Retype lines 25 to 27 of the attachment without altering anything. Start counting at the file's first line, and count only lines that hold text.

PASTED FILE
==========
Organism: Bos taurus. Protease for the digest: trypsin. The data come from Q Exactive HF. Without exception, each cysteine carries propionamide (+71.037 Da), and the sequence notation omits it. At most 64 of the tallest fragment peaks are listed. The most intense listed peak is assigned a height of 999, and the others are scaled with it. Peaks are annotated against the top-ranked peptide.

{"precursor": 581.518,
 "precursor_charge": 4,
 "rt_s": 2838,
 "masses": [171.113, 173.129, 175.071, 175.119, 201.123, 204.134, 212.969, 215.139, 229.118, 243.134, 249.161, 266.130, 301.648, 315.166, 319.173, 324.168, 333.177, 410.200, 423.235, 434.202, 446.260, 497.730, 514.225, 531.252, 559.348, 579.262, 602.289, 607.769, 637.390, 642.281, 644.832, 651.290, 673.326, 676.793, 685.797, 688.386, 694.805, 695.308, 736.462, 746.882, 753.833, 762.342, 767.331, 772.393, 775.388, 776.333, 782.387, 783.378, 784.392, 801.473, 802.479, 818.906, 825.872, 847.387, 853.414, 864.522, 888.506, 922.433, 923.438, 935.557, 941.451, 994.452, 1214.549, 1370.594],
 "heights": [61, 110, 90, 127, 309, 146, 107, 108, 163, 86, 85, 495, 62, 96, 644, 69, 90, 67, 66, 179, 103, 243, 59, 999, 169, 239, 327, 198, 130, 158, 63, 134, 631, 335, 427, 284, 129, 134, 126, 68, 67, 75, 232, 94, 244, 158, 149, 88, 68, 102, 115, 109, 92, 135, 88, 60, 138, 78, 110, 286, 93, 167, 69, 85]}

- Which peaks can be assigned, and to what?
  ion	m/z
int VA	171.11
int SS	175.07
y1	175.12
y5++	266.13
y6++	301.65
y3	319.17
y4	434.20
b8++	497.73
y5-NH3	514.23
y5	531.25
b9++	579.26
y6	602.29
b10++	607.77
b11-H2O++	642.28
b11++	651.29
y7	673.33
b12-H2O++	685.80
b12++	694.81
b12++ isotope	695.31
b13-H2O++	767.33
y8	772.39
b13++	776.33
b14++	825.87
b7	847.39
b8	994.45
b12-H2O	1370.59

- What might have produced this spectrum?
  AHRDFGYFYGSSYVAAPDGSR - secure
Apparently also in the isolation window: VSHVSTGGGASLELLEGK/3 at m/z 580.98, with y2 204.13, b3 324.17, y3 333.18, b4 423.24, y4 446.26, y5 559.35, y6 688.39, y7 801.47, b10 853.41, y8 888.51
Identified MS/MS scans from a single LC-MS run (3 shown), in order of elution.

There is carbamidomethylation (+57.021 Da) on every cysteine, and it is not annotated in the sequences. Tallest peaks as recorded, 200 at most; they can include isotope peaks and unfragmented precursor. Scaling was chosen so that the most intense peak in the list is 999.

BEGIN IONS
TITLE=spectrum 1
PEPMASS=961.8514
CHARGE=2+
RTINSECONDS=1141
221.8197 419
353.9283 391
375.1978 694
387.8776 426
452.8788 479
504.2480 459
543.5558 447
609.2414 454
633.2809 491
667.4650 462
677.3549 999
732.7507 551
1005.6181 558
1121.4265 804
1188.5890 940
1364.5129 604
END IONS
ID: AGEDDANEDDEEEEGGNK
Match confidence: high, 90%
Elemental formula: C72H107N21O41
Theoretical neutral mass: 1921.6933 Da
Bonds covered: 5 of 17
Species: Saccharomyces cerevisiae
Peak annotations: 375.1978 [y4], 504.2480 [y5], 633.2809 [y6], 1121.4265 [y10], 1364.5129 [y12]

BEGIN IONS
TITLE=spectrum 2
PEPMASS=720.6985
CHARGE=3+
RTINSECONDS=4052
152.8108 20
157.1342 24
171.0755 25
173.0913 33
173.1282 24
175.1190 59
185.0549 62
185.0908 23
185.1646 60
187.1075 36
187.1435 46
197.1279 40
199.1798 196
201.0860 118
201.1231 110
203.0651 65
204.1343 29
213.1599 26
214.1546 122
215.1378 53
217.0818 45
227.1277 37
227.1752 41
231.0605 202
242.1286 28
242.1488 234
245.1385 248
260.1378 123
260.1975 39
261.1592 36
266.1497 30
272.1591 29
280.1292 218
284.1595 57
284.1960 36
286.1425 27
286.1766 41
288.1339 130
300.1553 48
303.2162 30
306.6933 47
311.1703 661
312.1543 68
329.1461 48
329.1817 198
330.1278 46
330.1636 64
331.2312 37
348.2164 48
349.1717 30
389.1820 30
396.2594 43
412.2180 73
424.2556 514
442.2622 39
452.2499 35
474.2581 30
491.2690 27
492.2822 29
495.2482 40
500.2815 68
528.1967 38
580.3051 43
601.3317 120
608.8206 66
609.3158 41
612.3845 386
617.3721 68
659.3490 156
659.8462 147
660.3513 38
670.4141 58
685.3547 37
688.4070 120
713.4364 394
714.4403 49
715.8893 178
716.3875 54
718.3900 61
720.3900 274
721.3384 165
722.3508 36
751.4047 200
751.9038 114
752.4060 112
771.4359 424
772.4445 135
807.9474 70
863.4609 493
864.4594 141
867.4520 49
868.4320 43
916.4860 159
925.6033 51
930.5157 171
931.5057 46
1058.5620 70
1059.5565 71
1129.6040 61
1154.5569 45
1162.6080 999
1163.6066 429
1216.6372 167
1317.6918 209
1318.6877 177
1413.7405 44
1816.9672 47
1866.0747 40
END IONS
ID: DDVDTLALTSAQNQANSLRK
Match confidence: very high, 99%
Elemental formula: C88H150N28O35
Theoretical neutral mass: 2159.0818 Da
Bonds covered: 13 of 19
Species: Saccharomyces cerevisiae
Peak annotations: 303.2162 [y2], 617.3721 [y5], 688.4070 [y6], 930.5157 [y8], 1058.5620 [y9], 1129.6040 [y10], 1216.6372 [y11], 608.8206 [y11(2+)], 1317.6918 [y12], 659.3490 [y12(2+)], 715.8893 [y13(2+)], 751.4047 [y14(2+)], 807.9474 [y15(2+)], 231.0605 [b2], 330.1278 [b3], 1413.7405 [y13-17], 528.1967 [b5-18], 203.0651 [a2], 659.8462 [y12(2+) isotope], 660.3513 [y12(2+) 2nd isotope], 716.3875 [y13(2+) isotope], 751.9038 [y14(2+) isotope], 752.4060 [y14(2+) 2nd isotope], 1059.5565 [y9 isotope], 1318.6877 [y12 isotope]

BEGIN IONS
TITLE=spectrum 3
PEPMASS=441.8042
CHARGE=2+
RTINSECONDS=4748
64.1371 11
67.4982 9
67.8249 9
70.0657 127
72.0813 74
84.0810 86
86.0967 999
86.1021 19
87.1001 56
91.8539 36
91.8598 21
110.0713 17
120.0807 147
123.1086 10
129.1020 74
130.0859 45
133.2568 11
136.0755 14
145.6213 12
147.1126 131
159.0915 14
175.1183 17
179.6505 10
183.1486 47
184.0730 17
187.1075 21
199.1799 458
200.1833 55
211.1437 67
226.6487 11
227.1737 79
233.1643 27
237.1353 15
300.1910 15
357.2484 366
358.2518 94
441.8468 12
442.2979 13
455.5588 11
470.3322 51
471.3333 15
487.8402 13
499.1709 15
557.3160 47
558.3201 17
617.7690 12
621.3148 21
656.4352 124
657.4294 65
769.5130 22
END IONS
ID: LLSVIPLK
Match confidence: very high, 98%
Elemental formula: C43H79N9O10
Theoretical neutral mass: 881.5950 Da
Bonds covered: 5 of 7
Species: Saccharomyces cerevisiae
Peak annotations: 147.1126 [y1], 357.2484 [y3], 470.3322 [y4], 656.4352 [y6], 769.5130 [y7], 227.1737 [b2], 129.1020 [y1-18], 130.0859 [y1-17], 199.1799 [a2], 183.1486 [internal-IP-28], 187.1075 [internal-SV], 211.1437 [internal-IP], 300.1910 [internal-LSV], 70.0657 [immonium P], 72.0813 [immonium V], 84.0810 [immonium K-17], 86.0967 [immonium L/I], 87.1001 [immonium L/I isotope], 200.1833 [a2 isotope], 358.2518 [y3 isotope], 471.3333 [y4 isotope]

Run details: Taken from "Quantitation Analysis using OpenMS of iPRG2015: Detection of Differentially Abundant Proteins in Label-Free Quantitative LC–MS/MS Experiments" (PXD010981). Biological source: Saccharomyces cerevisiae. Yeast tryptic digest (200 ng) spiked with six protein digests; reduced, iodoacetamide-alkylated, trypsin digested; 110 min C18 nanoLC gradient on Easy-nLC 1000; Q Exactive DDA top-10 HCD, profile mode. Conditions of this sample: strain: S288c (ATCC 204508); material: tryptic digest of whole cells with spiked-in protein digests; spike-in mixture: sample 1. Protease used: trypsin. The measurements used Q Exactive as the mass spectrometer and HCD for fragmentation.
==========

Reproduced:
b12-H2O++	685.80
b12++	694.81
b12++ isotope	695.31